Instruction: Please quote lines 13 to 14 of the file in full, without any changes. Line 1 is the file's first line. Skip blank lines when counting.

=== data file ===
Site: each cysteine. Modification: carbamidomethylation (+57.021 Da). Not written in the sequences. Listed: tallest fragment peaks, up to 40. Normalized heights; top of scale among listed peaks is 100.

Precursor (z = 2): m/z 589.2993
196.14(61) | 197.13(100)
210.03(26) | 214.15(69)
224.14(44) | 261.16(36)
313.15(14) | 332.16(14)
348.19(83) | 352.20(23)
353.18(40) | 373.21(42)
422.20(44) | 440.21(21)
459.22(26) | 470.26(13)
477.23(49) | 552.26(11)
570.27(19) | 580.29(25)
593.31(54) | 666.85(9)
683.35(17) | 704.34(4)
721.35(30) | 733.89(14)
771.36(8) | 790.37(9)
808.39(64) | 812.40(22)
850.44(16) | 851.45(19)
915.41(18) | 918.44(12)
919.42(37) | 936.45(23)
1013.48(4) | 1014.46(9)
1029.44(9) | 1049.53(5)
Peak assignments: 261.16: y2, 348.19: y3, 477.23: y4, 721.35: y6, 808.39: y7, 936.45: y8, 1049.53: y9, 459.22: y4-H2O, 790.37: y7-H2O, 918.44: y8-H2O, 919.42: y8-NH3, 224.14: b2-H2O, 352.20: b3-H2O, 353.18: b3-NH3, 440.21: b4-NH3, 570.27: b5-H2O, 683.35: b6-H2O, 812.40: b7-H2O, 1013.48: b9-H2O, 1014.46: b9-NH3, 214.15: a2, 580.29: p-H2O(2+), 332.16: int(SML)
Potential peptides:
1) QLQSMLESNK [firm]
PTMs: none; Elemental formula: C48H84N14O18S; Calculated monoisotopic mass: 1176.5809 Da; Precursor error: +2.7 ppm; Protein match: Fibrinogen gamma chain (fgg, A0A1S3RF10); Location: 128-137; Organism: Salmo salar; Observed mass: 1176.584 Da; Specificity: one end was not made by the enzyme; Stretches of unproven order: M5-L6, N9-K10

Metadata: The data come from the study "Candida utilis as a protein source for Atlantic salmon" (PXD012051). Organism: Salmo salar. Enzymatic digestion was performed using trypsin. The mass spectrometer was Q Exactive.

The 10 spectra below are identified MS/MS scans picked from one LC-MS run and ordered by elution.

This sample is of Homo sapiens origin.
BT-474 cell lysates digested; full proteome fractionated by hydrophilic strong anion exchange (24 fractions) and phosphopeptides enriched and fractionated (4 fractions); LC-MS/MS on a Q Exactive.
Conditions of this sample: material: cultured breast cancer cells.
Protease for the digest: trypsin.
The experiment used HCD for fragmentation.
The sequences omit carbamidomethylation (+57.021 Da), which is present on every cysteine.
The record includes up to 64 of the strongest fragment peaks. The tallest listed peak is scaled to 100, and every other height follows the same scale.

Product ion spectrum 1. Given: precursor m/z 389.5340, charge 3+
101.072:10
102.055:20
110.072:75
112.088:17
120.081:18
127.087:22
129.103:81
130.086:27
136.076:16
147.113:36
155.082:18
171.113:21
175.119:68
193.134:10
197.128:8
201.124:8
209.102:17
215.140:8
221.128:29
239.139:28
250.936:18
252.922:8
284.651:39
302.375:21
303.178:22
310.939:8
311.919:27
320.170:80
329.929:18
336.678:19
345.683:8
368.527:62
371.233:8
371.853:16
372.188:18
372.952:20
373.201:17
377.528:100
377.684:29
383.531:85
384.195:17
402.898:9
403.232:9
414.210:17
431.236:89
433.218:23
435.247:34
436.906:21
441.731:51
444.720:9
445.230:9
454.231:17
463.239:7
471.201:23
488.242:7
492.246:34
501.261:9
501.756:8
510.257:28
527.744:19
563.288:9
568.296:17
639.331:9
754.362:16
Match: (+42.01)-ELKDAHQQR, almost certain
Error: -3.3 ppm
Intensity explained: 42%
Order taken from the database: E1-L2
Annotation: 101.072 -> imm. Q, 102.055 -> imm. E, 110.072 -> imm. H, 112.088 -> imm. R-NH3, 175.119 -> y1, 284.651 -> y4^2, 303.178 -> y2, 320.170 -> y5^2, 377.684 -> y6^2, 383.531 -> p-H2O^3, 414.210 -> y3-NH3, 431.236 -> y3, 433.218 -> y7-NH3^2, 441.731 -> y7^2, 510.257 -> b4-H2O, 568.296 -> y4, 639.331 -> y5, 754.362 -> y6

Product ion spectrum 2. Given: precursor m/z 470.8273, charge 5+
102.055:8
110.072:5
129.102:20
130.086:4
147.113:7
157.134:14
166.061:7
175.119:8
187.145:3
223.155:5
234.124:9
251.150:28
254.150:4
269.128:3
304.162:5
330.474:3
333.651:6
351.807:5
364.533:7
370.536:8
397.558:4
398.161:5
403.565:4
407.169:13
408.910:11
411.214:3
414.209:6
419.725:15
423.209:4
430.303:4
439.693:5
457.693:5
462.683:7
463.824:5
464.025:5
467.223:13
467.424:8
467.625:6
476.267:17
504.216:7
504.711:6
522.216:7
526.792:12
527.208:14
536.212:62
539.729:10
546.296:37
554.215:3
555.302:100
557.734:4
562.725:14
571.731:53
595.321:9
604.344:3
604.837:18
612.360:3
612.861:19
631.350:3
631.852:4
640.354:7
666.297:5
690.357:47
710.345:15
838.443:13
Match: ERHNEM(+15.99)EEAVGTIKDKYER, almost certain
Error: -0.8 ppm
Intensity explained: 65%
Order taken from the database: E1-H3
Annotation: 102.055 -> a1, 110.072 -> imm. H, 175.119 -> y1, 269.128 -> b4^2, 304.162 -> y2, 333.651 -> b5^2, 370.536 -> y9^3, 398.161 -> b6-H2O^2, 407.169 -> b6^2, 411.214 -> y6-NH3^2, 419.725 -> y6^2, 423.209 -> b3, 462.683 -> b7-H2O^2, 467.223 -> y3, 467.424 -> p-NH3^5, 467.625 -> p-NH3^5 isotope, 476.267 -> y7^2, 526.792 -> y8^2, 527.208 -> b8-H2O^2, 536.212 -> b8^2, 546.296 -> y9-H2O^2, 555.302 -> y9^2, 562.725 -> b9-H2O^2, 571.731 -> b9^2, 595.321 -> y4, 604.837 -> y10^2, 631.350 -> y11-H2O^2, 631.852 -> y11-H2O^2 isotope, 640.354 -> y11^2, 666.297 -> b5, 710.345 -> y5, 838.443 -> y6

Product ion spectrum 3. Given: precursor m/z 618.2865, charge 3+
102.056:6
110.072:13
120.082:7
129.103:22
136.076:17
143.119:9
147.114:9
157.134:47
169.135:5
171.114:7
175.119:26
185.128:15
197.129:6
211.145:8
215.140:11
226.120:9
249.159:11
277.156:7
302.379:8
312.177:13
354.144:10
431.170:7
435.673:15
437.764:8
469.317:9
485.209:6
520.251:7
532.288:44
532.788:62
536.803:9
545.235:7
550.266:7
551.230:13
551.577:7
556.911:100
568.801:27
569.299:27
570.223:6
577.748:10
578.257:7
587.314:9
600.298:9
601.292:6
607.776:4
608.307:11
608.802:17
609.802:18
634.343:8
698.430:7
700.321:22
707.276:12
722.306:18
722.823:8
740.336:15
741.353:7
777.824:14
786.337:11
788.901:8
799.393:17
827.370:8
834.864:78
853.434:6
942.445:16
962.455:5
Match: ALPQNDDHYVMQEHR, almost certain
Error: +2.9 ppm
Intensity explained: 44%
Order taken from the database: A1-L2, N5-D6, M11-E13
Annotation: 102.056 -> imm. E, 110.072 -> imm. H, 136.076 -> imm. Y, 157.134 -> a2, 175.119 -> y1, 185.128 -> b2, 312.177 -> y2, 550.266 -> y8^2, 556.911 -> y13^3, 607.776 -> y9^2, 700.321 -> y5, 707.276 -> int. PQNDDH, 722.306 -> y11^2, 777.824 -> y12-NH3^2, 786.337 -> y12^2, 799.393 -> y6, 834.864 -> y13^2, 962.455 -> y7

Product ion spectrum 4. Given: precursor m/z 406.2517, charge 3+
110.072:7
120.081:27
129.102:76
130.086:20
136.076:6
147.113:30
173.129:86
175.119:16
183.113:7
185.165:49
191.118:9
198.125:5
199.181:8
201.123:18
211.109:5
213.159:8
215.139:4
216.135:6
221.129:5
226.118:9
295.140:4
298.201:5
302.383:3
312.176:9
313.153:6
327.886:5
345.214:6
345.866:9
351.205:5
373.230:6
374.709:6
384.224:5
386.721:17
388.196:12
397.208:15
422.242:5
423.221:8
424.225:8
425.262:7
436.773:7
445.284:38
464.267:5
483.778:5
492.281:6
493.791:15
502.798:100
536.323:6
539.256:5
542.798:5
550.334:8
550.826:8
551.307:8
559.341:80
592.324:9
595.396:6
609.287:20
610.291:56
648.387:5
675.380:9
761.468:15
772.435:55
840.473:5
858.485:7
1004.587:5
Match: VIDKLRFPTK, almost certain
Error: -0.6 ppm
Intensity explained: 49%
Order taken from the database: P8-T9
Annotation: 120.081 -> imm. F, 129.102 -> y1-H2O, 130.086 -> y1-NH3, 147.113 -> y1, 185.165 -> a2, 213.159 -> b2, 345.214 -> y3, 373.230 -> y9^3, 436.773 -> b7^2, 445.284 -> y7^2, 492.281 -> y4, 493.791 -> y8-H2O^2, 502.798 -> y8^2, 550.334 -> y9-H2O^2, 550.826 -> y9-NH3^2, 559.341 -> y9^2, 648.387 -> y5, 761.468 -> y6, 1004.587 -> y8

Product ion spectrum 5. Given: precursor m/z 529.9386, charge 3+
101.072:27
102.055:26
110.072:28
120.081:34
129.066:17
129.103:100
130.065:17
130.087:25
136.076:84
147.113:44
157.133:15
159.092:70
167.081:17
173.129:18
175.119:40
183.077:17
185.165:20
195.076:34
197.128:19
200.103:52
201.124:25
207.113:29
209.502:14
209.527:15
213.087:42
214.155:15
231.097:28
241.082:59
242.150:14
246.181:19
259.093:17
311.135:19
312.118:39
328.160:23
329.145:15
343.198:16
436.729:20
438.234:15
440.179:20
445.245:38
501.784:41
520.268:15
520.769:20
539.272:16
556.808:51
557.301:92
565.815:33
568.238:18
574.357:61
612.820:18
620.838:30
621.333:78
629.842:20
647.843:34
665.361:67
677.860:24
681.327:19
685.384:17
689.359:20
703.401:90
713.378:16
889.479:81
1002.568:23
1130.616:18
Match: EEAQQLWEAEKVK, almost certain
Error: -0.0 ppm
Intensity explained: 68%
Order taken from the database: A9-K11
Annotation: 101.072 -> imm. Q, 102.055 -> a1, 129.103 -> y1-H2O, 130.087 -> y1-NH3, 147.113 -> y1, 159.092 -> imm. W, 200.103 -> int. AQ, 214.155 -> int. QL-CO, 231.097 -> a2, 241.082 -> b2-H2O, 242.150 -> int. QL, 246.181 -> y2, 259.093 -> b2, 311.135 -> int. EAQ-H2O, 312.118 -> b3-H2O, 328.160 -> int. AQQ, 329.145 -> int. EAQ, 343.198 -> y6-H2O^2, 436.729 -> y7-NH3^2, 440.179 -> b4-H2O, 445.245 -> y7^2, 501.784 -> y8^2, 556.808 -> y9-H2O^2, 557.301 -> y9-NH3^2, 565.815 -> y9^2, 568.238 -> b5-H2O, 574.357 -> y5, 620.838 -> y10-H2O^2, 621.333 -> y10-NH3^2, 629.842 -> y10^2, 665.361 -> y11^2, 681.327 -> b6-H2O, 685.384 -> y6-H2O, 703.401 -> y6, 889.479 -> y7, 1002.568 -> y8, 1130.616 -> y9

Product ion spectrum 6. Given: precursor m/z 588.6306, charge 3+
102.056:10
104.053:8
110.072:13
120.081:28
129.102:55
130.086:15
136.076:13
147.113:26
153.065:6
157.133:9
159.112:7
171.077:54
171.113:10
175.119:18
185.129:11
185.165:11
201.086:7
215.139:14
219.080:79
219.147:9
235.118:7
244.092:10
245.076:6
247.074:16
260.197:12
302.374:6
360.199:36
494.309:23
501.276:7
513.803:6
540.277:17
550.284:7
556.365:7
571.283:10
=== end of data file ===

593.31(54) | 666.85(9)
683.35(17) | 704.34(4)